What appears to be the gas tank also hosts the on-board electronics with the housing containing the power inlet where the bike is charged. The onboard charger includes a level one charger for household charging from a 110 outlet. Using the power cord stored under the seat, you simply plug the bike into a household wall outlet to charge overnight. Although every authorized Harley-Davidson dealership offers a 24kW DC Fast Charge (DCFC) charging station at their facility, the LiveWire may be charged through any SAE J1772 connector (or CCS2 – IEC type 2 charging connector in European and some other international markets) at any compatible DC fast charging station. DC Fast Charge technology provides a 0-80 percent of battery charge in 40 minutes or 0-100 percent charge in 60 minutes.

Harley-Davidson dealers that sell the LiveWire provide two years of free charging to LiveWire owners on the DC fast charge. Harley is also partnering with Electrify America and offering 500 free kilowatt hours of charging for LiveWire owners. Electrify America is building out and investing about $3 billion in one of the largest charging infrastructures in the US that incorporates the SAE J1772 inlet. When asked about using Tesla charging stations, Paul shared that Tesla’s charging network is proprietary to Tesla products only, but reiterated that in the US 99% of the charging infrastructure uses the SAE J1772 inlet and nearly every public charger that’s not Tesla is the SAE J1772 for fast charging.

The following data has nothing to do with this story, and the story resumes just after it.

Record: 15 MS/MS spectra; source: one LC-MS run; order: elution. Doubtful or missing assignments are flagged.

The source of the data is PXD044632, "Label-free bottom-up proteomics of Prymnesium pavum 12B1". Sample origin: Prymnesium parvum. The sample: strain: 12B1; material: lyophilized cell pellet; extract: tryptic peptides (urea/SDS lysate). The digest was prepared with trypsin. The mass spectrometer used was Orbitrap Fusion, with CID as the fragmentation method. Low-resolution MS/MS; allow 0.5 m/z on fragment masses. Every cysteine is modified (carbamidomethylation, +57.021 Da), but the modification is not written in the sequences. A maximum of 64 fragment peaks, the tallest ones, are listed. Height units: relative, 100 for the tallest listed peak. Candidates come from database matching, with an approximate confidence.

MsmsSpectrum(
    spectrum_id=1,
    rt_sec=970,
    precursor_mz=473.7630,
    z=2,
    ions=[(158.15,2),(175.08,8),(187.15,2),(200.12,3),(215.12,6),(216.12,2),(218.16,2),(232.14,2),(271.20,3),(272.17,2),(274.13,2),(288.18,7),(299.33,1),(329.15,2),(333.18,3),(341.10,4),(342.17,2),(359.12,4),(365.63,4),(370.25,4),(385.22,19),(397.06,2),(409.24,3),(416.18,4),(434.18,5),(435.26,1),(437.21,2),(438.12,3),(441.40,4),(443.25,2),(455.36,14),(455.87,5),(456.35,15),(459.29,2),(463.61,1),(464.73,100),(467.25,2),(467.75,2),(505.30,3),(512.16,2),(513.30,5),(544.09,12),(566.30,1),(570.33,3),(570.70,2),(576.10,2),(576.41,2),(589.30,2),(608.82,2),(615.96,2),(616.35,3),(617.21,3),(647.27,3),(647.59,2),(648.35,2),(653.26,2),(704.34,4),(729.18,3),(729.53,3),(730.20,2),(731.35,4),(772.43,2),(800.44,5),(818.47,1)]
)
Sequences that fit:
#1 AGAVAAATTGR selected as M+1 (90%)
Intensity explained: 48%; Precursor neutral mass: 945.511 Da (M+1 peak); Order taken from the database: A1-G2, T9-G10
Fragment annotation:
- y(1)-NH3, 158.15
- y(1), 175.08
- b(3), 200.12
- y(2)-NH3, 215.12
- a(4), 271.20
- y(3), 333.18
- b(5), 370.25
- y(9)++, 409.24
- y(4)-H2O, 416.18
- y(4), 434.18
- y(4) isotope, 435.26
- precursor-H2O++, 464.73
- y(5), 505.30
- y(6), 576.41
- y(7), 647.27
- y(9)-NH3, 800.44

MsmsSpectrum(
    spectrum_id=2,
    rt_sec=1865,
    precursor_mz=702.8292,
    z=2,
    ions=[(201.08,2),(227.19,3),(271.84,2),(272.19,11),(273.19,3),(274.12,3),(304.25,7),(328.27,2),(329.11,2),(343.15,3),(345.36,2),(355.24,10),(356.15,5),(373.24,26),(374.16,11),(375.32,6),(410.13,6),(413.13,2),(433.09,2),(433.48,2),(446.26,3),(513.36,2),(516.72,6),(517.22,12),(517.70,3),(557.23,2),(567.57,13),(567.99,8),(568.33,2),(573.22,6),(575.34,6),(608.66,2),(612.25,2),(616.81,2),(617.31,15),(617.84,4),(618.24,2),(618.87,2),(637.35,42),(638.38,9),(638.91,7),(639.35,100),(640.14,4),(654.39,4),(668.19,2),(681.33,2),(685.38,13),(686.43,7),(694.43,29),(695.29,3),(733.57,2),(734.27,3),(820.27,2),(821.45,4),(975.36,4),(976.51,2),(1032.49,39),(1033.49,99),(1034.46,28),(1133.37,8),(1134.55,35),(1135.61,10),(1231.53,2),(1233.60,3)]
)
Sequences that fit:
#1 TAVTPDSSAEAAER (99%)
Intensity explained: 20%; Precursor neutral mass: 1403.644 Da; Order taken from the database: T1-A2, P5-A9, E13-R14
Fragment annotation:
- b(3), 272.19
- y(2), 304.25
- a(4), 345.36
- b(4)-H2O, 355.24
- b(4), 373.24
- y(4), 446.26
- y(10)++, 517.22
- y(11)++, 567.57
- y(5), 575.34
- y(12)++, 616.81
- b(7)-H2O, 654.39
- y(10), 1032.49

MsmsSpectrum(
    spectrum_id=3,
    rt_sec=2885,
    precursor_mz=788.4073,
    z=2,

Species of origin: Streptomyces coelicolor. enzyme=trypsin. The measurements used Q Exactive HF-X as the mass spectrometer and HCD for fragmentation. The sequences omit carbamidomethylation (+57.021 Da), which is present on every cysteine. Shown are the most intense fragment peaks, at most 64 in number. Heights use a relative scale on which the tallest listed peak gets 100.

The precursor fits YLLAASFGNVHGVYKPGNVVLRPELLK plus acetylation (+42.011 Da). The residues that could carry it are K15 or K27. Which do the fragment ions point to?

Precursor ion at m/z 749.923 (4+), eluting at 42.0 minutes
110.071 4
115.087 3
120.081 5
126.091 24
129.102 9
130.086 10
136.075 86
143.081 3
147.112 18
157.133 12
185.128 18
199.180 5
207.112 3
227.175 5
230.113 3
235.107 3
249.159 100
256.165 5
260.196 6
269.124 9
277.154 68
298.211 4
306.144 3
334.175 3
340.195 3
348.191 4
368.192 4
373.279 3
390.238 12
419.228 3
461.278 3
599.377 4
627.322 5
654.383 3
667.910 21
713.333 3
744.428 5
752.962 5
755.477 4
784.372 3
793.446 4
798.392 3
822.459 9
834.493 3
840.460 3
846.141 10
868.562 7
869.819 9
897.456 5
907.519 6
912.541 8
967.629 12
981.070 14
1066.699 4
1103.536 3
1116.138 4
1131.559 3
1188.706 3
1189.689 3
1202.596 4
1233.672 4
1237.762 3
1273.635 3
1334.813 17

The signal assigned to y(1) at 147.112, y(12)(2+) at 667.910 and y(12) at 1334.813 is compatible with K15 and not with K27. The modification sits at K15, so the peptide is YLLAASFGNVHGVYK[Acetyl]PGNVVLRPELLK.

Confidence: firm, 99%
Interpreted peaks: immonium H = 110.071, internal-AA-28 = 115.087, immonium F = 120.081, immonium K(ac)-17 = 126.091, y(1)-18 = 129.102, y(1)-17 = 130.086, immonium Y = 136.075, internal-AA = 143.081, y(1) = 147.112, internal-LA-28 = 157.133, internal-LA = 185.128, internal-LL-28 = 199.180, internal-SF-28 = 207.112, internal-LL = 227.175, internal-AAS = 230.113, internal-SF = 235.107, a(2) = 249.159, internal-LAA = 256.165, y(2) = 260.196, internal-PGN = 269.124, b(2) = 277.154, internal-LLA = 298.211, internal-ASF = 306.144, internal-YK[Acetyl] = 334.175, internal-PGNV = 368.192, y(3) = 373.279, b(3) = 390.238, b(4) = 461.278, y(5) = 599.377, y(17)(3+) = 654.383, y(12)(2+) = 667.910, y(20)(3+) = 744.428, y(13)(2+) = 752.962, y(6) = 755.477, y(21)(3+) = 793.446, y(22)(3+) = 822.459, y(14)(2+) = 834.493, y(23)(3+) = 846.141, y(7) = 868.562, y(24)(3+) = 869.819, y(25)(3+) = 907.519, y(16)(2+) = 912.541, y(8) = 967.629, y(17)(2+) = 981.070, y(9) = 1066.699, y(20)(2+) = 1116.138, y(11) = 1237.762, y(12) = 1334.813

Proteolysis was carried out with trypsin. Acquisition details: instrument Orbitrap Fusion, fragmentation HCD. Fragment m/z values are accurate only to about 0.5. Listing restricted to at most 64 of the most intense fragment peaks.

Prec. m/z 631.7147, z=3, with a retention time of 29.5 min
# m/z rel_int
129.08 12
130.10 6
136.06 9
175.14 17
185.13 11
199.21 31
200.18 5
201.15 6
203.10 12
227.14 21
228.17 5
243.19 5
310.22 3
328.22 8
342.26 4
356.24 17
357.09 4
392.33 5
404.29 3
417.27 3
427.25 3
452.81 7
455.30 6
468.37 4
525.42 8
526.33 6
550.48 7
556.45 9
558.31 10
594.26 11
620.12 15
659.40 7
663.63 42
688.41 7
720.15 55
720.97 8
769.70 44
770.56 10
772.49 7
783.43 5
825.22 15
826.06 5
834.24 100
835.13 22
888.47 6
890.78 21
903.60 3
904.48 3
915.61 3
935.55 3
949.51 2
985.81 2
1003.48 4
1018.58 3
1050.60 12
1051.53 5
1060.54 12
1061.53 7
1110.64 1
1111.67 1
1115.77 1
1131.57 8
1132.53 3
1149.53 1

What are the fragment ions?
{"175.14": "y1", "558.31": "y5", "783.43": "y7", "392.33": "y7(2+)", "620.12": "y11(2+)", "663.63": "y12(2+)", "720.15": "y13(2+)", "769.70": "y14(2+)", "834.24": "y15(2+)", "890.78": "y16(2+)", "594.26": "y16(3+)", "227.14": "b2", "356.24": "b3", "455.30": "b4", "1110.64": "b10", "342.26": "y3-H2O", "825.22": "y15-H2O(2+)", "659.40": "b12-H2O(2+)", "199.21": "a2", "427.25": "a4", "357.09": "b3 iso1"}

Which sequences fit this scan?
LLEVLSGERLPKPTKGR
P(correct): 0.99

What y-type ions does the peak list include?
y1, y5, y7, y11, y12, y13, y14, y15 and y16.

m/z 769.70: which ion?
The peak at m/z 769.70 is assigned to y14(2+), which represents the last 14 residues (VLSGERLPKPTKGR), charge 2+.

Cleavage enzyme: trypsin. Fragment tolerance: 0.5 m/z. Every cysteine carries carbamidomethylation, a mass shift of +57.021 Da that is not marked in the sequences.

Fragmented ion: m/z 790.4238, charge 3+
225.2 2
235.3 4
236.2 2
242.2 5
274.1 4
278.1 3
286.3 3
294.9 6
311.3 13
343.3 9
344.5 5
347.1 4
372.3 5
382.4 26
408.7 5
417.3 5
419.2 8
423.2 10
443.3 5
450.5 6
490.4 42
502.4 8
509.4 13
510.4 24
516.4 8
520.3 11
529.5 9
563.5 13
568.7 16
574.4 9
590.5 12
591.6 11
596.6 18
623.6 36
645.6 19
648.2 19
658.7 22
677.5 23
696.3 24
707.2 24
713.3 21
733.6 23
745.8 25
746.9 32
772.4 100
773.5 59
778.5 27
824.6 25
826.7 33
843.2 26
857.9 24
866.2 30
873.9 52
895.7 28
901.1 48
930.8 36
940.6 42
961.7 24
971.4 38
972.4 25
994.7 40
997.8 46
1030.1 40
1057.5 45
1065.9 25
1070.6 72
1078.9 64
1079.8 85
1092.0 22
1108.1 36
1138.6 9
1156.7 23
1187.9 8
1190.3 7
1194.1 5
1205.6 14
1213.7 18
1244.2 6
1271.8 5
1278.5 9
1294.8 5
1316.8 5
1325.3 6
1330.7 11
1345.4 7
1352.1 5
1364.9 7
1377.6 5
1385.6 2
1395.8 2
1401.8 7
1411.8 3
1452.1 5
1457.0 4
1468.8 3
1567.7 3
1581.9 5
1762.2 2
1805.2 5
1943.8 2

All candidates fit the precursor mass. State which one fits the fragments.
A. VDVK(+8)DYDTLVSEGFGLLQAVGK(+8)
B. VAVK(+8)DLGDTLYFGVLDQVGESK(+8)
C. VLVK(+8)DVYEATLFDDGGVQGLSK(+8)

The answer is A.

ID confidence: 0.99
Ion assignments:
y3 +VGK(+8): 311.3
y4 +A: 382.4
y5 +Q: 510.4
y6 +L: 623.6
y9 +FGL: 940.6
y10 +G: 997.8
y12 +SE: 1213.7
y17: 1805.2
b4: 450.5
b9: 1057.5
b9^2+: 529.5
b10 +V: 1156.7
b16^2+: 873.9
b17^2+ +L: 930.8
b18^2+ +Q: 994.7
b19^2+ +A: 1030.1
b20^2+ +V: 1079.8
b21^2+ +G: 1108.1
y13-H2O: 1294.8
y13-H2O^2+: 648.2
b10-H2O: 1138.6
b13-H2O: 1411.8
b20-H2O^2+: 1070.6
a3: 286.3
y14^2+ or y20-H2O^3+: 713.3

Nerds Rule the Ride

Fortunately the LiveWire is equipped with Reflexive Defensive Rider Systems incorporating modern technology to enhance your ride and keep you safe. Engineers designed the technology to match performance, traction and braking controls. Cornering Enhanced (C-ABS) and Cornering Enhanced (C-TCS) are designed to prevent the wheels from locking under braking and help the rider maintain control when braking in a straight line or an urgent situation. Traction control is designed to keep the rear wheel from “spinning out” when accelerating or when going straight as well as in corners.

Drag-Torque Slip Control (DSCS) is designed to manage rear wheel slip and prevent rear wheel lock due to regenerative braking. Regenerative braking happens when you roll off the throttle and can be an issue on wet or slippery roads. DSCS functions at speeds over 10 mph (about 17 kph) and works in concert with the ABS system to balance motorcycle deceleration and rider control. DSCS is integral to rear wheel ABS performance. This one feature also illuminates the brake light telling followers you are slowing down, regardless of whether the brakes are being applied or not. The REGEN feature is huge. I’ve taken pro-rider courses to enhance my riding skills on my Street Glide and the focus is typically on slow speed maneuvering a 1000LB motorcycle. The Livewire makes U-Turns like it was on rails. The REGEN feature in bumper to bumper traffic alone is worth the price of admission on this machine- at slow speeds you need not touch the brakes.